What’s in a Name? Pet Resource Center: Part 2

In our last blog post entitled ‘What’s in a Name? Pet Resource Center’, we explained why we’re no longer referring to ourselves as an “animal shelter” and are now calling ourselves a “Pet Resource Center.” This follow-up post will expand on why the Humane Society of Utah has adopted this new model by showcasing the educational services we provide through behavior and humane education.

Humane Education

At HSU, we believe that educating younger generations is the key to ensuring better lives for animals in the future. We support this belief by providing education sessions for schools and community groups at no cost. Our colorful and thought-provoking presentations are for youth from preschool to senior high. We cover age-appropriate topics from basic pet care to complex ethical and moral issues. No matter the age group, participants are taught the importance of proper pet care, spaying/neutering to control the pet population, choosing adoption first, and how to appropriately interact with animals. Teachers can schedule field trips to our shelter to meet and learn about our humane education animals and tour our center. 

Young Boy in Kitty City
A young boy with curly brown hair plays with an adoptable gray cat in kitty city.


HSU also offers a H.E.R.O. Summer, Fall, and Spring Camp for children ages first through sixth grade at our Pet Resource Center. During a typical day at our week-long H.E.R.O. (Humane Educators Reaching Out) Camp, children participate in age-appropriate humane education workshops, presentations, games, and more. Workshops focus on different types of animals each day, many with visitors – two-legged, four-legged, finned, and feathered – from other animal welfare groups in Utah. Our education services are in constant demand throughout the Wasatch Front and beyond. In 2021, our Humane Education Program reached 10,226 children – a 37% increase from 2020.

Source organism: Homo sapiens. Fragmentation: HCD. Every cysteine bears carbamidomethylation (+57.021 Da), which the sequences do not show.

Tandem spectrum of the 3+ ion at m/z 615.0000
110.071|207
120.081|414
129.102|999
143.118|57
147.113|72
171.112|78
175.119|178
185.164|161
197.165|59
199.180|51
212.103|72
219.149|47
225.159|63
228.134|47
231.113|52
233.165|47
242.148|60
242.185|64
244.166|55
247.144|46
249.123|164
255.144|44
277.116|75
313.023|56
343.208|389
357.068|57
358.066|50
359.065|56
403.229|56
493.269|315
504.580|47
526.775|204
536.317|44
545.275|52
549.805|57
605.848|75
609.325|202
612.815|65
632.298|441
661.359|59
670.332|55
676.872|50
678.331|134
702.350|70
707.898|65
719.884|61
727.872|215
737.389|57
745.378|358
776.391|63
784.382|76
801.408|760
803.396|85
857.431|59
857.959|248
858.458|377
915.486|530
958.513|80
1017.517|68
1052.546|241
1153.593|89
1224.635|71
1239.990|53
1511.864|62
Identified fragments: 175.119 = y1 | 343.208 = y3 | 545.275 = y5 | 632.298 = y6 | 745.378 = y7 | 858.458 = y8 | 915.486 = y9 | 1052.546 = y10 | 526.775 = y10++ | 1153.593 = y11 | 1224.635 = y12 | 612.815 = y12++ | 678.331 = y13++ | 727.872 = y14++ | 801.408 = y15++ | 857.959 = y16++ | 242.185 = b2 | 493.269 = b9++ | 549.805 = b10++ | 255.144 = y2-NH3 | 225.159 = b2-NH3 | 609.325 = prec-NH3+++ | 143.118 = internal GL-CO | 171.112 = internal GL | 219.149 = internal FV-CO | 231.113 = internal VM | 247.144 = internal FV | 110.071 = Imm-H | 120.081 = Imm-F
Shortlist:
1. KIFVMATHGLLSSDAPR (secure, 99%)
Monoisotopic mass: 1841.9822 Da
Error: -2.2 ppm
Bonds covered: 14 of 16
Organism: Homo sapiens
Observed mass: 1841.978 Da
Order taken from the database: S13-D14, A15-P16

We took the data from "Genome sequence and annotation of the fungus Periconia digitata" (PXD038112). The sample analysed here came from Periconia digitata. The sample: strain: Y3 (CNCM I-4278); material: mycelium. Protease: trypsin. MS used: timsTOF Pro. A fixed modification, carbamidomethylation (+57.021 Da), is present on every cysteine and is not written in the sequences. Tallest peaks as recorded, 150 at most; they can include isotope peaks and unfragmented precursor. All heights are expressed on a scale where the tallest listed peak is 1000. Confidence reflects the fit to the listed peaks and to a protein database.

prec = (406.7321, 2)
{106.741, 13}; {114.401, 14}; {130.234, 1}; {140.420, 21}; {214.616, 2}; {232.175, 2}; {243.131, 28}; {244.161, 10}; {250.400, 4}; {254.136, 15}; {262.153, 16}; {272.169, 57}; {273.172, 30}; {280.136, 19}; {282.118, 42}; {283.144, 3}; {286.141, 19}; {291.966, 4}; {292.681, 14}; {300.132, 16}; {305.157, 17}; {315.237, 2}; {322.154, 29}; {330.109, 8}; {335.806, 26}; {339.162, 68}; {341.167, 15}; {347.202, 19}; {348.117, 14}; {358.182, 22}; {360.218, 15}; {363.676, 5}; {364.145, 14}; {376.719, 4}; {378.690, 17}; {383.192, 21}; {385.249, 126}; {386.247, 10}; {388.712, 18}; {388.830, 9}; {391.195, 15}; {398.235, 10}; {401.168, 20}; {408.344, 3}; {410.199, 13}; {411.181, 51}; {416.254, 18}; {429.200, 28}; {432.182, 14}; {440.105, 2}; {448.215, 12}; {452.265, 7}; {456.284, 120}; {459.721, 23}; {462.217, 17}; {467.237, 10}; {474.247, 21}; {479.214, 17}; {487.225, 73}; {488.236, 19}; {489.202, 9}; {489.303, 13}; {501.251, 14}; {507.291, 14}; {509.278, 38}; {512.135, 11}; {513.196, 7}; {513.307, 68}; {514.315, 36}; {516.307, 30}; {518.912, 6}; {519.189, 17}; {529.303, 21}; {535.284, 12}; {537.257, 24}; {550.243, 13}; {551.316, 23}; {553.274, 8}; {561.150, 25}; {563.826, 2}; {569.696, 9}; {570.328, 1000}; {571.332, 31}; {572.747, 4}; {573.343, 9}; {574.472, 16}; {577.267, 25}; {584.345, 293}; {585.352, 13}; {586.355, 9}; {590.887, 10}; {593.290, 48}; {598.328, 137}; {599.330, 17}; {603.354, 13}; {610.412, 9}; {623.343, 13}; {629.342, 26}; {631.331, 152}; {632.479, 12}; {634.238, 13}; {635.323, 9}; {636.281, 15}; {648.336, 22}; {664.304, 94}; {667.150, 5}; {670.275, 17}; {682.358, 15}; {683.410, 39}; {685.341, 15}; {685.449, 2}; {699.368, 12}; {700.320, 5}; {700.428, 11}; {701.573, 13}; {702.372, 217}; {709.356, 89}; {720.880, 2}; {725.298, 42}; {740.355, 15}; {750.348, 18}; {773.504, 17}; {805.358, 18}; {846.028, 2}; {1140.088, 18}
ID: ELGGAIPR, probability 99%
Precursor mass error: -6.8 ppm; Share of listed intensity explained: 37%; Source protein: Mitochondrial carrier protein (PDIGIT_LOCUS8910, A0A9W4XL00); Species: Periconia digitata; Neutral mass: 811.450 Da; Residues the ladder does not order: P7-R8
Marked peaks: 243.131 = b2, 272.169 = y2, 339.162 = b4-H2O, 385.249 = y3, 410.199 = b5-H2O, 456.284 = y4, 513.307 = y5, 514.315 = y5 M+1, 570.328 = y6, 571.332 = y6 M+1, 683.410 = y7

Behavior and Training

Since many pet guardians experience behavioral issues that can create challenging problems and these frustrations can lead guardians to consider rehoming their pet, our Pet Resource Center offers adopters the opportunity to meet with our certified trainers at no cost. 

Dog training class at Humane Society of Utah
A room is full of people sitting and looking at a large screen with dog training slides.

Our behavior staff are all certified trainers and regularly participate in continuing education to ensure they are familiar with the latest understanding and best practices on animal behavior. Our trainers are committed to a behavior program based on positive reinforcement and only use humane training techniques utilizing evidence-based learning theories. We know that committing to positive reinforcement helps us build trusting relationships with animals while effectively meeting our training goals. And we feel it is our responsibility to provide the most effective training options for our community.

What can happen when using E-collars, prong collars, choke chains on your dog?

With so many training options available, it can be hard to figure out which is the best method for you and your pet. The animal training industry remains unregulated, leading to various opinions about what methods are the “right” methods. Evidence supports the use of reward-based methods for all canine training, along with the American Veterinary Society of Animal Behavior.

Here’s why:

Scientific evidence in support of positive reinforcement-based training has been overwhelming. Studies show that positive reinforcement leads to improved welfare of companion animals, has a positive influence on the human-animal bond, and effectively achieves training goals.